Thoughts on Daughters Who Walk This Path by Yejide Kilanko

Hey there, let’s talk about this book for a minute. Yes this book I have in my hand.

Well, usually before I read a book I would have gone through hundreds of reviews but for this one that was not the case. I purchased it totally on a whim. I had seen it around a few times and thought yeah, let me spoil myself a little with African fiction. Worst still, I didn’t even read the blurb I just went right in to chapter one. Haha. Nothing prepared me for the tragedies I encountered in reading this story, although they were somewhat shortlived and later on crowned with joy. It’s difficult to not continue to see shadows and footprints of molestation and abuse throughout the story and I guess this is what it must be like for people who have been abused sexually. I mean I can’t say that I understand what it is to be violated that way, I quite simply do not, cannot even.  But this book helped to bring it closer to home. It helped me to feel pains and frustrations and disgust and distrust and confusion and I guess that’s the ultimate goal of fiction. To help us grow a muscle for empathy and see through another’s eye. And hopefully take that with us as we interact with real people in everyday life.

It was nice to read a fiction book and not need to open my dictionary even once. I was elated. I kept waiting to find a new word, but the moment never came. Of course, it doesn’t necessarily mean that the language would be easy for everyone but yes on an average, it is. And the fact that the story was set in Ibadan made it all the more endearing for me. I don’t know why. Not like I even like ib city like that o. Haha. But yes, yes. Beautiful story. Authentic, easy writing and lovable characters. All that to say, good read.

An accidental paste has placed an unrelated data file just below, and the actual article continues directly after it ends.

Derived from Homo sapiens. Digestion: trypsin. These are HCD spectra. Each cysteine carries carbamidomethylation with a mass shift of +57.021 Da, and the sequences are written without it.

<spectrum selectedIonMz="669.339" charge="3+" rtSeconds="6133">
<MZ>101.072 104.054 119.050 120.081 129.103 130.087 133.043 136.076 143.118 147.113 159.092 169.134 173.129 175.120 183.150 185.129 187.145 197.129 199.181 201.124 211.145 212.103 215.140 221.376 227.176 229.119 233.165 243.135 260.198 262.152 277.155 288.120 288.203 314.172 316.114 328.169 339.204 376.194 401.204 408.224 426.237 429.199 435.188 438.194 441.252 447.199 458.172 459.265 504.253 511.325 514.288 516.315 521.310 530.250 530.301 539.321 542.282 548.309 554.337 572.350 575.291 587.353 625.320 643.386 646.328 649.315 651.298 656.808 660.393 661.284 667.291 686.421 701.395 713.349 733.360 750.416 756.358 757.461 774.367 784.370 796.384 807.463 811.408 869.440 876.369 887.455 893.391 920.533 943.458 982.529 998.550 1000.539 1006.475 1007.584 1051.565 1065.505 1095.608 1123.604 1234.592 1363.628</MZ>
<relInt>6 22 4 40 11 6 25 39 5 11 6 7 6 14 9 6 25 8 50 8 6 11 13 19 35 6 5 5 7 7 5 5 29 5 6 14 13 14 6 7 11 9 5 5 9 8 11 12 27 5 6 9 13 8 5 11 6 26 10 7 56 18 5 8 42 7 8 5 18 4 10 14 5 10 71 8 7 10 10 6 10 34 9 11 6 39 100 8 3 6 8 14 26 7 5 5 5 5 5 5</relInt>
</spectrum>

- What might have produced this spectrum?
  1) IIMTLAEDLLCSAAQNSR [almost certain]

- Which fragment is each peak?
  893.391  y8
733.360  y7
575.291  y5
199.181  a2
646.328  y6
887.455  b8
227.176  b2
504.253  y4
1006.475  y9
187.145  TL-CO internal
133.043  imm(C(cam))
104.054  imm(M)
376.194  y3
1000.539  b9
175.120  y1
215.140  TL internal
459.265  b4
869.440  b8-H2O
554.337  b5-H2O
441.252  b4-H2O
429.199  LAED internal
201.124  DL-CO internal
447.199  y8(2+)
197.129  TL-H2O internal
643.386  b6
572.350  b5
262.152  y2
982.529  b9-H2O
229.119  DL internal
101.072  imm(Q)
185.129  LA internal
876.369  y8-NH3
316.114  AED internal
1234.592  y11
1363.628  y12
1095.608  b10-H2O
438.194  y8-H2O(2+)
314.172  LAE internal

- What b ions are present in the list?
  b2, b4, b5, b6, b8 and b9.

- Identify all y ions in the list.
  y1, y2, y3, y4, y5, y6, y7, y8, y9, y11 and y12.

Let me not forget the examination of family and culture in the Yoruba setting that took place in this book. I like that fact that the author did not take sides but allowed the story (or shall I say culture as a whole) tell itself. Some things were familiar, some things were not. As it should be, people have it different when it comes to family relations. But the truth remains that culture in every part of the world, not only Africa is a two faced coin, hence as it has perks it also as it’s low points and come to think of it, this is the nature of life and all its element. Nothing is perfect. We can try to make adjustments but there will always be some falling short and that’s okay. As some would say, therein lies the beauty of living, in imperfections of all sorts.

I understand more now why my parents were quite restrictive and protective growing up and I doubt that if they had communicated their fears and concerns to me explicitly I would have understood, being that young. I don’t think most adults/parents have the right vocabulary and approach to discussing sex and sexuality with children. Much less the dangers of being molested, even by close family members. Can we blame them? I don’t know. How do you explain that to a child?

What I do know is that it’s up to us to do better. To take responsibility and get educated on how to talk to kids, and also understand that really sometimes you don’t need to talk to kids about everything.  Let them be kids, just do your job and protect them. I wrote about how to care for yound ones here (you can check it out if you’re interested).

I can go on and on but I promised myself this was going to be a short one, so let me hang my rambling here. See ya!

PS: how far? Have you read the book? What did you think?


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